The name of the state or province in which the organization is located.

    S=California

    country

    C

    The name of the country in which the organization is located.

    C=US

Procedure

  1. Create an untrusted certificate for the HTTP service.

    This example command creates an untrusted certificate in a keystore file named certificates.ks. The keytool options have been placed on separate lines for clarity. The X.500 distinguished name information supplied in the argument to the -dname option uses the values shown in the Prerequisites. The DNS and IP values shown in the argument to the -ext option are typical. Be sure to include all the DNS names at which this endpoint can be reached, including the one you specified for the commonName (CN) value in the -dname option argument . You can also include IP addresses, as shown here.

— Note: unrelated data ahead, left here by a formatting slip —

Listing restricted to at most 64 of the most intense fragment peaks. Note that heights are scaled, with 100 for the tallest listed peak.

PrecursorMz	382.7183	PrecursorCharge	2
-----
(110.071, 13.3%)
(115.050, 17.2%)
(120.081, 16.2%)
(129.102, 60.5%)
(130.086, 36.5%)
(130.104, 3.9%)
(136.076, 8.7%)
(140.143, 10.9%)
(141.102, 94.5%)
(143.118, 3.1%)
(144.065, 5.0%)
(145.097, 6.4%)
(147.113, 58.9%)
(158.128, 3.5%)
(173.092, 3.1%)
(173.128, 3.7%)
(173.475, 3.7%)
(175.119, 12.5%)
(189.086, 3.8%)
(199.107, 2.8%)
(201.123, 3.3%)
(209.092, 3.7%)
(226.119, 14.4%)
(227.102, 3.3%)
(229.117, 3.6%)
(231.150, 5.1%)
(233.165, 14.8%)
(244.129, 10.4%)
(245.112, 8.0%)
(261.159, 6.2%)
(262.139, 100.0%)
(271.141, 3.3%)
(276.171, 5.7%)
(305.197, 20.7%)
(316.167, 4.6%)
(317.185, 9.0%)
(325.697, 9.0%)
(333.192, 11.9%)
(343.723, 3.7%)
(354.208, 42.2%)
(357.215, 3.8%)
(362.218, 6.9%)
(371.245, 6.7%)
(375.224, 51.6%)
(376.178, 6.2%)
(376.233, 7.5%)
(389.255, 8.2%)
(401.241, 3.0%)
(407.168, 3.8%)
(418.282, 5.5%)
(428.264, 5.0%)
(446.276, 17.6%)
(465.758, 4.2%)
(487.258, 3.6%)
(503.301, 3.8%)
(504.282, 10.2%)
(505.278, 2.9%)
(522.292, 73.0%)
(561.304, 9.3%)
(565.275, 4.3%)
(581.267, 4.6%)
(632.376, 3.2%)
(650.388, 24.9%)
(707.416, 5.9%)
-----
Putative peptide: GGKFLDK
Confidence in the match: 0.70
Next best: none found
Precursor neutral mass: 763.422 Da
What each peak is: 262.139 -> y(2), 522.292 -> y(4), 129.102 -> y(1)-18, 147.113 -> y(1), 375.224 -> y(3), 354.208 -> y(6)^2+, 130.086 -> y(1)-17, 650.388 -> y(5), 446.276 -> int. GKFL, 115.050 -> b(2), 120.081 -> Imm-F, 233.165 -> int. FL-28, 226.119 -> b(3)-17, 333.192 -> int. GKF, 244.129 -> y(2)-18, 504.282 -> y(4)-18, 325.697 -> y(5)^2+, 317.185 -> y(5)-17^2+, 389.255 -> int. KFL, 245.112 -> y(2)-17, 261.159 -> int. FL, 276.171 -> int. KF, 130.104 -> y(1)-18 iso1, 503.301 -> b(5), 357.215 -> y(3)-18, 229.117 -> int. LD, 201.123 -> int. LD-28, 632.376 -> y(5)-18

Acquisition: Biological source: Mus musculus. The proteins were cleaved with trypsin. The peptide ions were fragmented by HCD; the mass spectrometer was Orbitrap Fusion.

keytool 
       -keystore certificates.ks
       -alias http 
       -storepass passwd
       -keypass passwd
       -storetype JCEKS
       -genkeypair
       -keyalg RSA
       -keysize 2048
       -validity 365 
       -dname "CN=vcd1.example.com, OU=Engineering, O=Example Corp, L=Palo Alto, S=California, C=US" 
       -ext "san=dns:vcd1.example.com,dns:vcd1,ip:10.100.101.9"
    Important:

    The keystore file and the directory in which it is stored must be readable by the user vcloud.vcloud. The vCloud Director installer creates this user and group.

  2. Create an untrusted certificate for the console proxy service.

    This command adds an untrusted certificate to the keystore file created in #GUID-B213BEBD-D7B5-40C6-890A-E061E728210A__d24e249. The keytool options have been placed on separate lines for clarity. The X.500 distinguished name information supplied in the argument to the -dname option uses the values shown in the Prerequisites. The DNS and IP values shown in the argument to the -ext option are typical. Be sure to include all the DNS names at which this endpoint can be reached, including the one you specified for the commonName (CN) value in the -dname option argument . You can also include IP addresses, as shown here.